Every year more than 45,000 companion animals are killed on Oahu.
They are euthanized because they have been deemed unfit and unadoptable. Some are ill or victims of trauma. Others have behavioral problems, are old or belong to a breed that has an undeservedly bad reputation. Some are feral and should be neutered but remain in their habitat. Others are homeless because their human "owners" have abandoned them.
Drawing on Hawaii’s culture and a progressive vision for the future, we are ready to become a "no kill" community. Hawaii should be part of a growing movement that rejects the institutionalized killing of animals in favor of protection, rehabilitation and education.
The animal shelter industry fuels the killing by promoting a culture of expedience rather than caring. Homeless animals are seen as problems to be managed, rather than living beings to be nurtured.
A progressive animal welfare movement that began in the 19th century to prevent cruelty to animals has become a national industry that kills more than 3 million dogs and cats annually. Sadly, Hawaii’s animal shelters are part of that industry.
While there are many in our community who work tirelessly to promote the welfare of animals, there are many more who see animals as simply resources for food, work or leisure. As a society, we take animals for granted, and when they no longer are useful, convenient or amusing, we abandon them to the shelter industry, which, more often than not, kills them for us. Out of sight, out of mind.
We talk about "pet overpopulation," but the fact is there are many more homes desiring animal companions than there are homeless animals.
According to Nathan Winograd, award-winning author of "Redemption" and "Irreconcilable Differences," less than 20 percent of the 165 million animals living in our homes nationally come from shelters. Yet we continue to purchase hundreds of thousands of animals from pet stores and breeders. We help support a reckless breeding industry and unconscionable puppy mills that further needless suffering and death.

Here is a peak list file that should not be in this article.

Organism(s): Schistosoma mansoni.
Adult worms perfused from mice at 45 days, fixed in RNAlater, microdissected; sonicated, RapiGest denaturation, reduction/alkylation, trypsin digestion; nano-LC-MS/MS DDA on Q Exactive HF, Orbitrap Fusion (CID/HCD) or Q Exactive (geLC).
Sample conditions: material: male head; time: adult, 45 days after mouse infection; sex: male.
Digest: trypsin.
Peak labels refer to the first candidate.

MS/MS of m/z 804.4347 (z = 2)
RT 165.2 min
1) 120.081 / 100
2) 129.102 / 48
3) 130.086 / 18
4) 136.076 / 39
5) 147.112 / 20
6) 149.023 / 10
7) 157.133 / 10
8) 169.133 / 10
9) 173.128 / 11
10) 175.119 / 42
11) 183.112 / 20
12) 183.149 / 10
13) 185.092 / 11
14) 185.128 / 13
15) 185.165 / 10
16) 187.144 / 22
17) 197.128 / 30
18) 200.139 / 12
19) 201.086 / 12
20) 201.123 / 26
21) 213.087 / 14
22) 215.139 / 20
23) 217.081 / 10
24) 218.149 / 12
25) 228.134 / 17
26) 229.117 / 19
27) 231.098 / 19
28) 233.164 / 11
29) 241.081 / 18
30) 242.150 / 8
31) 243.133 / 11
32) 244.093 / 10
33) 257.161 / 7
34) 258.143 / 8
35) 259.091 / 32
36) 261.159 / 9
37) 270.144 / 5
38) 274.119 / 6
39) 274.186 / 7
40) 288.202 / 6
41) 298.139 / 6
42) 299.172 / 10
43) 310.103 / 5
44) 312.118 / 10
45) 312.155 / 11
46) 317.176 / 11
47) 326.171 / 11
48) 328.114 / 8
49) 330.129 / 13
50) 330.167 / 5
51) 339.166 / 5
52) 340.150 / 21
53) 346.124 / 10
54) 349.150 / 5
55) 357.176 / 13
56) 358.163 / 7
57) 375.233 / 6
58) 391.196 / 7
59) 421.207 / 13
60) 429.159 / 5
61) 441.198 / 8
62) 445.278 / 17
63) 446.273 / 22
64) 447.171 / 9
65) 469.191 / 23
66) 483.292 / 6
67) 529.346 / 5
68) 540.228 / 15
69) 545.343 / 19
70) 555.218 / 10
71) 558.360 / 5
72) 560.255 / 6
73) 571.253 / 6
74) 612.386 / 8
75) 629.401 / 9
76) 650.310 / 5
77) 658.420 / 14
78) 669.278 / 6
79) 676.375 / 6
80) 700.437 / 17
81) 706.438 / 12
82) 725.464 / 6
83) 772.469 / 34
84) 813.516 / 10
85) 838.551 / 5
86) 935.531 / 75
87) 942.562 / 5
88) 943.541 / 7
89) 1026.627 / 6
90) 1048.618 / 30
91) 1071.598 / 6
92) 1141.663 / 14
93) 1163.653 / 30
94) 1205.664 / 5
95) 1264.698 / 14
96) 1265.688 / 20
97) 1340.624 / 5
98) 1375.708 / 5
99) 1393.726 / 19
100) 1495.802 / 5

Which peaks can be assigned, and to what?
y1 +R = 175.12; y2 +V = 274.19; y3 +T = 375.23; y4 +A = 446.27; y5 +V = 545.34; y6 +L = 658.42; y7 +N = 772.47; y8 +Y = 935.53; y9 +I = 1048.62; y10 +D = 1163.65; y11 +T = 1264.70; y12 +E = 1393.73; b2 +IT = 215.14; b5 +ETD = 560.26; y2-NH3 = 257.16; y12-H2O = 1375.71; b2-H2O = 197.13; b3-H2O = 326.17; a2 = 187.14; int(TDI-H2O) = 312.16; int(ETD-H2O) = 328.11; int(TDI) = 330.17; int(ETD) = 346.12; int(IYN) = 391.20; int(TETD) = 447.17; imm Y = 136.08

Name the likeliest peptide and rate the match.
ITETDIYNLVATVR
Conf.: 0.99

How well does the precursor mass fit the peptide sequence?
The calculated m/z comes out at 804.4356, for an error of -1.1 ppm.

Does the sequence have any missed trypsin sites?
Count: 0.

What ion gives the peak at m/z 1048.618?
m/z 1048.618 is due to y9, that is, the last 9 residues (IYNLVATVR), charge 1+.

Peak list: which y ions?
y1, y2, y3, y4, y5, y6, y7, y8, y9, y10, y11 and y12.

The vast majority of animals that are killed could be saved if Hawaii, like many other cities, counties and even countries around the world, committed to a "no kill" policy.
Communities from California to Kentucky, Colorado to New York, Nevada to Indiana have all drastically reduced the number of impounded animals killed by implementing "no kill" laws.
But to do so requires courageous leadership, a commitment to ongoing education and a few clear steps:
» Replace regressive leadership at animal shelters and humane societies with those who believe in a "no kill" policy.
» Ensure that animals in shelters are treated well, to prevent disease, trauma and neglect.
» Create new incentives for adoption. Invest in rehabilitation programs for animals and humans to address behavioral problems.
» Implement trap-neuter- release programs for feral cats.
» Work harder to reunite lost companion animals and their human families.
» Build coalitions with other animal rights groups.
» Pass and enforce laws to promote a "no kill" culture.
» Examine all protection and enforcement policies to ensure that those very policies are not getting in the way of a "no kill" culture.
Hawaii is culturally tuned to adopting a "no kill" stance towards animal care. We already work hard to responsibly control the introduction of new animals to the islands.
We benefit from the Hawaiian cultural heritage of aloha and pono toward humans, animals and the land around us. And most of us love our companion animals.
Hawaii, through new leadership, education, policies and legislation could become a member of the "no kill" community. The question is: Will we?